She sees Boomer out of the corner of her eye as the smoke finally starts to clear. The dog looks relatively unscathed, and she is thankful for that. He didn’t deserve any of this shit, either. He whines and stands up on his hind legs when he comes up on her, front paws flattening against her abdomen. As the adrenaline drains away, the dog’s weight is almost enough to push her over, but she steadies herself and manages to run a hand over one of his ears. His muzzle and chest are covered in Peggie blood. 

“Good boy,” she remarks breathlessly. 

She’s getting a gnarly headache from the spot that’s surely bruising on the back of her head. She reaches up to grab the sunglasses she’d had perched over the brim of her ballcap, but they aren’t there. Must have flown off in the scuffle. Turning around, she spies them some ways away, one lens popped out and shattered in the dirt. She sneers and scoffs wearily, resigning herself to having the sun in her eyes for the rest of the afternoon.


.    .    .    .    .


Hours later, Diana sits on a barstool in the kitchen of an abandoned house some ways southwest of Rae-Rae’s. She’s kept the lights off, only has a candle lit on the kitchen counter, upon which she leans her elbows heavily. Boomer lies on the floor by her feet, nose tucked between his front paws. He hasn’t left her side since she freed him. The ballcap sits on the counter beside her, adorned with a new pair of sunglasses she’d purloined from an end table in the entryway.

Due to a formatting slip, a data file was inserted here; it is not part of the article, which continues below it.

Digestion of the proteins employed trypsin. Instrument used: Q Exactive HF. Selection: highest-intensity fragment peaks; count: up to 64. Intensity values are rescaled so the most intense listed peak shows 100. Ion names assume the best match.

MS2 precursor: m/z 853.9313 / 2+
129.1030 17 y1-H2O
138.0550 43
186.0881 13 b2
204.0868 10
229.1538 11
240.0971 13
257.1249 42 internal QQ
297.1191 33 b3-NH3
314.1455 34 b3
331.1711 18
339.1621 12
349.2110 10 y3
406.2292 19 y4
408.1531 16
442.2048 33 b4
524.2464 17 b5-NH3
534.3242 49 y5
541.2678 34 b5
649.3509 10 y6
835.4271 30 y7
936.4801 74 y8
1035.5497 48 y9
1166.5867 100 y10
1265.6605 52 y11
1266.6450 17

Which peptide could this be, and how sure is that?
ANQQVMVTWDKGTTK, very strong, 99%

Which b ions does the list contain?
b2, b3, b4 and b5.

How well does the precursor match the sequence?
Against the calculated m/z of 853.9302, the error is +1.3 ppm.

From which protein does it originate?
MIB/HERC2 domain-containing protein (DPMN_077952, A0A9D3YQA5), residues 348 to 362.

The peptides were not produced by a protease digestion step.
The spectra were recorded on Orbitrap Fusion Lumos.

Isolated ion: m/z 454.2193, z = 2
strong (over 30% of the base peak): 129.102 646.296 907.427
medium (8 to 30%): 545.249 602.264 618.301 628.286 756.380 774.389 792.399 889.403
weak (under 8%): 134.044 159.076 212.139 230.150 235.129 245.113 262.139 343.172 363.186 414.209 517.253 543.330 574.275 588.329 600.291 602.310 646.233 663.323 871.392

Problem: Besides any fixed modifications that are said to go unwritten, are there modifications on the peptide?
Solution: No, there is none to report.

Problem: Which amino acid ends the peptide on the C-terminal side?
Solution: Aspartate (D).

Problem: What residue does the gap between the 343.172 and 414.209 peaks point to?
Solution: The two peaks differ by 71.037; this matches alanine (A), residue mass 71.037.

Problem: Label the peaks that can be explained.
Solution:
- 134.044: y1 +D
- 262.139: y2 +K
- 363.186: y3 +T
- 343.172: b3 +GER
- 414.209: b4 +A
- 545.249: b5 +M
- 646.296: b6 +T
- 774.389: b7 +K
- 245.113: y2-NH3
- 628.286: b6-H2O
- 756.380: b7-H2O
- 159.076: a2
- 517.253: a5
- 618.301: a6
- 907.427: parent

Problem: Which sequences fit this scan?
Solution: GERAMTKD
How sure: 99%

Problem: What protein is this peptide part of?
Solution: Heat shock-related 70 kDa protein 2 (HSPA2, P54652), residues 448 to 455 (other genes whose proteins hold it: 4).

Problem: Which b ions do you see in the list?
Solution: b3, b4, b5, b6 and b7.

She reaches out for the Pabst she’d found in the fridge, set on trying to drink herself to sleep. She’s bruised and battered and tired. But mostly, whenever she closes her eyes, she’s back in that helicopter, and it’s crashing, and goddamned Joseph Seed is crooning Amazing fucking Grace into her ear while the world spins and fractures and crumbles down around her. 

She drains the rest of the beer and swipes the back of her hand across her mouth. Dutch had radioed in again earlier, filling her in on what John Seed was doing with all the farmland and supplies to be found in the Holland Valley. Confiscating people’s crops and personal property, bullying, marking, whatever the hell that was, muscling people out of their homes and livelihoods. Free his prisoners, Dutch said, disrupt his supply lines, get to Fall’s End. A tall order. One that makes her feel like giving up before she’s truly even started.

She thinks she should cry. She killed twelve people today. She impaled a man in the throat with an arrow. But the knowledge only sits in her gut like a lead weight nestled in the sediment at the bottom of a lake. Still and uninterrupted. She only feels the same emptiness she always has; the same dull, disinterested spark of recognition, punctuated occasionally (more than occasionally these days) by anger.

She doesn’t even feel the need to reason with herself that they would have gladly killed her, were trying quite hard, in fact. For all she’s tried to beat back the monster that lives within her, she can at least separate its presence from the lines she’s been forced to cross just to keep herself alive. Those Peggies are not innocent, and there is no possible way in hell that they could be doing God’s work out here. 

Static suddenly fills the quiet of the kitchen as she’s lighting up a cigarette and thinking about grabbing another beer. It makes her whip her head in the direction of the radio, resting on the countertop beside her hat. Boomer’s ears perk and he angles his head up from the floor, whining low. She sets down her lighter and goes to reach for the CB, but her hand stops in midair when the voice that comes through isn’t Dutch’s.